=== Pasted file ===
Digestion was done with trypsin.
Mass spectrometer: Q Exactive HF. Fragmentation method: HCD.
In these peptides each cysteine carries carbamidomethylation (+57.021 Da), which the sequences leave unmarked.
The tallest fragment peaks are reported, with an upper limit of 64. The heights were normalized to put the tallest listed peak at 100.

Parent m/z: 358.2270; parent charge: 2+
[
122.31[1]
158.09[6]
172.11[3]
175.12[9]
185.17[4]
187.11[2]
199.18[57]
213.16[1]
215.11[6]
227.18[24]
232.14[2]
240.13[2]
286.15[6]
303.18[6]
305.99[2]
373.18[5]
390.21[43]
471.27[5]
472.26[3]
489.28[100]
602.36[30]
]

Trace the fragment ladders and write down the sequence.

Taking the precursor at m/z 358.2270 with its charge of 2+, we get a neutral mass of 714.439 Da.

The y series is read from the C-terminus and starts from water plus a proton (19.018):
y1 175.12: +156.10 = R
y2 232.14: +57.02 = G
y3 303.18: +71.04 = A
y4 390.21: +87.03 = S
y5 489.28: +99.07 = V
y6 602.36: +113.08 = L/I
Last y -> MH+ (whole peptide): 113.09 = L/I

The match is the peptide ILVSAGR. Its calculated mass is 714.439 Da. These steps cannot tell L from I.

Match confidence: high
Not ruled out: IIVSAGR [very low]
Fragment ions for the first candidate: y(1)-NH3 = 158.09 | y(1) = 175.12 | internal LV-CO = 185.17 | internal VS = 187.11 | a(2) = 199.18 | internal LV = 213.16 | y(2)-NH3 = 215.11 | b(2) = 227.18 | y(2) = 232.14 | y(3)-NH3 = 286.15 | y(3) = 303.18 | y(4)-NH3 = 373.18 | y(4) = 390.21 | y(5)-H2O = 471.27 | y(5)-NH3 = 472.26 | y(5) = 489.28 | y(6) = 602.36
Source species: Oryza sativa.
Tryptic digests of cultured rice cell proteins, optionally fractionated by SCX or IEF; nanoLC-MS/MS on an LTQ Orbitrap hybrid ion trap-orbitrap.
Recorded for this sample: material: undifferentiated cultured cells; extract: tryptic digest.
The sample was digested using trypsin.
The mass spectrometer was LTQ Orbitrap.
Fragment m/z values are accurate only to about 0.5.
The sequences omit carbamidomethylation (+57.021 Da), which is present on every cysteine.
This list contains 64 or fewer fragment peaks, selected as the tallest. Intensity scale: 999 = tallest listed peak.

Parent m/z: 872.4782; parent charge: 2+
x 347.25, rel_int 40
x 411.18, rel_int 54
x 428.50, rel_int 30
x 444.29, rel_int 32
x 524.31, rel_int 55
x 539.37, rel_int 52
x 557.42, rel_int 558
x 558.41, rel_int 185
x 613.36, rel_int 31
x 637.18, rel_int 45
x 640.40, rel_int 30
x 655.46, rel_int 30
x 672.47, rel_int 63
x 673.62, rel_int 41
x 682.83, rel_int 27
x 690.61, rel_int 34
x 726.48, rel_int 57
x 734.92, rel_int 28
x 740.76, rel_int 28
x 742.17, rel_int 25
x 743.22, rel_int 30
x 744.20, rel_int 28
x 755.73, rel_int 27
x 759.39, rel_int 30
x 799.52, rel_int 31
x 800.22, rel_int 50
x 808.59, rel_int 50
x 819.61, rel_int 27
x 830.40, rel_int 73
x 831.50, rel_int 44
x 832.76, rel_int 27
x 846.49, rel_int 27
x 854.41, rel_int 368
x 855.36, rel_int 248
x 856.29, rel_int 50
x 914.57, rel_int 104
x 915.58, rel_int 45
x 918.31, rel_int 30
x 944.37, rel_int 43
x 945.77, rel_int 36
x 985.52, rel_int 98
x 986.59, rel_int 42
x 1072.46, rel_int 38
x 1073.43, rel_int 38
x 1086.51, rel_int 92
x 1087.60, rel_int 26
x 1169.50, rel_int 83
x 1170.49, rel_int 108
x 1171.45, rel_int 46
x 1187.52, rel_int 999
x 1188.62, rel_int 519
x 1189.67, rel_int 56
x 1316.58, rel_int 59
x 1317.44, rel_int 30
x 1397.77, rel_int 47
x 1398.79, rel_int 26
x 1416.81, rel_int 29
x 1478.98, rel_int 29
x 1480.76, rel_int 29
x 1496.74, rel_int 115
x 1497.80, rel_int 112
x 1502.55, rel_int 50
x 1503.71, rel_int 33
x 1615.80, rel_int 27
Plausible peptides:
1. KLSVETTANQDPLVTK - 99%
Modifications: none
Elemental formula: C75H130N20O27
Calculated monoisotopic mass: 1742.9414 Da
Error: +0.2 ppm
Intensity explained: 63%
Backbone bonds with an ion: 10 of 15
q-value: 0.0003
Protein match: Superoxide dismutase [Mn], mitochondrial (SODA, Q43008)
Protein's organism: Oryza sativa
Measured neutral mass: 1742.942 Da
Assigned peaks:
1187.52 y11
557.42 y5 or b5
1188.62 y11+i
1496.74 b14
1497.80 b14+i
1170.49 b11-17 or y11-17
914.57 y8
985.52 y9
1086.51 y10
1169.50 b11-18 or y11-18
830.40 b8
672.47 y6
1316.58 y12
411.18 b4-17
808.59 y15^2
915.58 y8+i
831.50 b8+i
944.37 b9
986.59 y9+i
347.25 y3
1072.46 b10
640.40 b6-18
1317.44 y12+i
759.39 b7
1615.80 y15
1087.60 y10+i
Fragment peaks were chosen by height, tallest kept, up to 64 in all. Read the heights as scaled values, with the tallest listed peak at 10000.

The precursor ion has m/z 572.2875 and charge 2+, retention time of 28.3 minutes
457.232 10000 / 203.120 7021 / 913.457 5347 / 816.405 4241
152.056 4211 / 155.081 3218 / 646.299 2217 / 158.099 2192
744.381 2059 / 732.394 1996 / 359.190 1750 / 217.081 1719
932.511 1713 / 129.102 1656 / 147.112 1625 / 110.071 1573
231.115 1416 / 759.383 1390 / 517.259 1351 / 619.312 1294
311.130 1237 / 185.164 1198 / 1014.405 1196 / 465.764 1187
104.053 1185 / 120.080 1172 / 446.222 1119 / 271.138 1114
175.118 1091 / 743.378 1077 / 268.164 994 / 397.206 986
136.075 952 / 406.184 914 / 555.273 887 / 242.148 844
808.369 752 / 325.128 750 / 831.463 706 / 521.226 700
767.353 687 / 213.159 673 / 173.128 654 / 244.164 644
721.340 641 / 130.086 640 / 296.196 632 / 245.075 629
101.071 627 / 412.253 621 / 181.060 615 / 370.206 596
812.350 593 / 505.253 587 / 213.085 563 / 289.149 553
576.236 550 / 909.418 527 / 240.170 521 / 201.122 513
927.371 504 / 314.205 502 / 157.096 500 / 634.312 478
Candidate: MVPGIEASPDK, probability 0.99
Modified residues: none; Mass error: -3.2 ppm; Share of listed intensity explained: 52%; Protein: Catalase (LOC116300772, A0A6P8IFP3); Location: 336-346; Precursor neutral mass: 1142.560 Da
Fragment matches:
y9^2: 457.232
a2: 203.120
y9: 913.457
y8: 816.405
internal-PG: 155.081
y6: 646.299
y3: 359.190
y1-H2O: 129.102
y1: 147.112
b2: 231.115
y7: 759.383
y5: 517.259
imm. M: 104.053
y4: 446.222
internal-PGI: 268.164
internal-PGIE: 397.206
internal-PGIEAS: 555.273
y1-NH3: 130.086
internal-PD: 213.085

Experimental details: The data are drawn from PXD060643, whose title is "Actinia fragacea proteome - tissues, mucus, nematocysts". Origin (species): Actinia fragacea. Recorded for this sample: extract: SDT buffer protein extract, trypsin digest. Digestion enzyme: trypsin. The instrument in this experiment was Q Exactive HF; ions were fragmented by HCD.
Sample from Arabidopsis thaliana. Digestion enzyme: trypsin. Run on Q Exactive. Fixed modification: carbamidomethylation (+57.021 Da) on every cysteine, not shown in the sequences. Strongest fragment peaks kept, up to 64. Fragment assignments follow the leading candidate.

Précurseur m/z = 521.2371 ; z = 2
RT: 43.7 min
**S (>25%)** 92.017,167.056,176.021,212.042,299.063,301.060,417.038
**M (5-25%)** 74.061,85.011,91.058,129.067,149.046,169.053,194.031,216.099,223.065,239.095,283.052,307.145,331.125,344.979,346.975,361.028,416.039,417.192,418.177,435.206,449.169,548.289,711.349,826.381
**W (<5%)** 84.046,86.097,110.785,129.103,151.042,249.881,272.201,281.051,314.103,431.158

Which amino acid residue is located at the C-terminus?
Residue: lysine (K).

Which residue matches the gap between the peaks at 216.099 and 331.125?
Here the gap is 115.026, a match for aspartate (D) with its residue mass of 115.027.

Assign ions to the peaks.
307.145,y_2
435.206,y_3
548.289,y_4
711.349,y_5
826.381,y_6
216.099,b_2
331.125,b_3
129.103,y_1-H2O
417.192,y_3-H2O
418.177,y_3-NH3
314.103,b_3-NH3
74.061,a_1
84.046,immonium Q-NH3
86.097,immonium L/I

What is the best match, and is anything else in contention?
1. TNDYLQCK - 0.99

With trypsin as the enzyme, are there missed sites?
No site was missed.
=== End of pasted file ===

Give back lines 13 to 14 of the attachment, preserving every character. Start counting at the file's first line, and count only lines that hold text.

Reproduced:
199.18[57]
213.16[1]